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UBC Theses and Dissertations

Capturing the memoryscape : alternative visual discourse and the documentaries of Hu Jie and Wang Bing O'Connor, Marie Nicole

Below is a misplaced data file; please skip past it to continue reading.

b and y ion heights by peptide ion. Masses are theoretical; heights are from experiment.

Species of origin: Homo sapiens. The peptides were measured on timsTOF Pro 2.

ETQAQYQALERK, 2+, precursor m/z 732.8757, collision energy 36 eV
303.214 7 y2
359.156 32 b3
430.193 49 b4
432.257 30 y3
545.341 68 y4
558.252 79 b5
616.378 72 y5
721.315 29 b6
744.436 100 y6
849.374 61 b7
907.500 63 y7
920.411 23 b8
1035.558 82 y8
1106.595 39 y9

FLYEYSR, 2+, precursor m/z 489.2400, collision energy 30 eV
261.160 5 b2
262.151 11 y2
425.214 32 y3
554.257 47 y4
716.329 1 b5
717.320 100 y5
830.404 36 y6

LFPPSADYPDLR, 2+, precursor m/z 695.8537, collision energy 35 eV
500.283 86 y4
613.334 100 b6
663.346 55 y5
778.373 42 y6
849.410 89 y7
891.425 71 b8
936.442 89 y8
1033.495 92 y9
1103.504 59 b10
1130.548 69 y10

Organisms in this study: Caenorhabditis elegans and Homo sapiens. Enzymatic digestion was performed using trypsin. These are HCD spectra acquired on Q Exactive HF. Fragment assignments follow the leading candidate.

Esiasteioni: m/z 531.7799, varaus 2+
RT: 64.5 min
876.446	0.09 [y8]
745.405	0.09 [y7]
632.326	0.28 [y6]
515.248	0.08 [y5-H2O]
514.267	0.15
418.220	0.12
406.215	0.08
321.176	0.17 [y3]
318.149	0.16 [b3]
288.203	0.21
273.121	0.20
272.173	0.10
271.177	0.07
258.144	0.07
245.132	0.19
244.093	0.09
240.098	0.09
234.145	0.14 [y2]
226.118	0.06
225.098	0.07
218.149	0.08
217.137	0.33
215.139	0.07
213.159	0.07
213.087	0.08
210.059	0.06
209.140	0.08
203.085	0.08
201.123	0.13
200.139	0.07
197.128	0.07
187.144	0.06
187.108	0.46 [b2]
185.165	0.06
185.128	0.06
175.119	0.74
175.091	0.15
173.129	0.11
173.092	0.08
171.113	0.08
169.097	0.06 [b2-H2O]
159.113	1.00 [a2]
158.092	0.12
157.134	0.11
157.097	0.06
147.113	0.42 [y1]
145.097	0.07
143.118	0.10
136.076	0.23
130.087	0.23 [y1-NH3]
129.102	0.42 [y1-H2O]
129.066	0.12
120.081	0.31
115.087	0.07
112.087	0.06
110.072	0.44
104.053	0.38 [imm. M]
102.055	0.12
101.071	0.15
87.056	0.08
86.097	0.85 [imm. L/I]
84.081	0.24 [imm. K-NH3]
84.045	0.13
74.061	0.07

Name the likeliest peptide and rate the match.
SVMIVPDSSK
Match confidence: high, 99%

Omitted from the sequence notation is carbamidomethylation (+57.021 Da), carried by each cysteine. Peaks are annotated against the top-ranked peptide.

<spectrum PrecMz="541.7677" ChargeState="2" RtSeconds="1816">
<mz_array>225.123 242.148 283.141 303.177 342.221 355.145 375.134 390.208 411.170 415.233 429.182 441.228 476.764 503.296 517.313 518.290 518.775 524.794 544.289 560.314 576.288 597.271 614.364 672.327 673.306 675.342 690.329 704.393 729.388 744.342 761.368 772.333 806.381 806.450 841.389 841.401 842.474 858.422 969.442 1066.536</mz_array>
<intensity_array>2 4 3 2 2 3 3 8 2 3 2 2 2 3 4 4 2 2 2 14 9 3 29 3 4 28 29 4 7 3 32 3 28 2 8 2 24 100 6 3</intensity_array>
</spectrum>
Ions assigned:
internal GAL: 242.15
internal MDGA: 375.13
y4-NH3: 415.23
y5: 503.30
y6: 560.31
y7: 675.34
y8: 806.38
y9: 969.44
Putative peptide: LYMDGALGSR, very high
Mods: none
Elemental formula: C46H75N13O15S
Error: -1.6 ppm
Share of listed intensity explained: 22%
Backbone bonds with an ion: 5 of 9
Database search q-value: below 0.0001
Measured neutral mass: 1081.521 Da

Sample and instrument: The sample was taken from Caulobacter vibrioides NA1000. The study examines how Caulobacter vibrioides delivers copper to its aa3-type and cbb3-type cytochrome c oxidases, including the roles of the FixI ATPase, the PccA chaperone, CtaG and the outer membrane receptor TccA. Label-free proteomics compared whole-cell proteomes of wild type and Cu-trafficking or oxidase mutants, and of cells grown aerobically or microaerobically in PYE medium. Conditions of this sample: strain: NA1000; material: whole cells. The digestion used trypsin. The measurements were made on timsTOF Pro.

Alternative Chinese film culture has become increasingly diverse since the 1990s. This diversification is related to the kinds of films being produced and to who has ‘the right’ to make and to view them. A significant number of new films are documentaries, distinct in form from the newsreels (xinwen pian) or special topic films (zhuanti pian) that represent the more traditional official forms of documentary. Some of these new unofficial (non-state funded) documentaries have attempted to create alternative space for the telling of individual stories about sensitive and traumatic historical periods such as the Great Leap Forward, the Great Famine, and the Cultural Revolution. Such stories are in marked contrast to official visual histories of these periods. This paper’s focus is the new alternative space created by two individual filmmakers, Hu Jie and Wang Bing, who have documented unofficial, individual histories. Three of their films are examined in the context of a film industry that offers them severely limited or no access at all to official channels of distribution. The paper begins by examining the manner in which historical narratives have been and are ongoingly integral to the construction of a specific official view of the Chinese nation. Such official narratives are dominant in state-run environments, such as schools and in the media, and they tend to drown out any attempted alternative narratives. Hu Jie and Wang Bing stand out, even within alternative film culture, as filmmakers willing to challenge official doctrine and history. The narrative styles of three of their films are closely analyzed with a view to understanding how and why their work differs from that of official historical narratives. The approaches taken by the two filmmakers are also compared and contrasted. A major aspect of this project has been the translation of Hu Jie’s film In Search of Soul of Lin Zhao into English. The other two films examined have already been translated. This paper argues that by privileging the individual narrative, the two filmmakers present more complex versions of traumatic historical periods that stand in contrast to the often idealized or superficial official histories.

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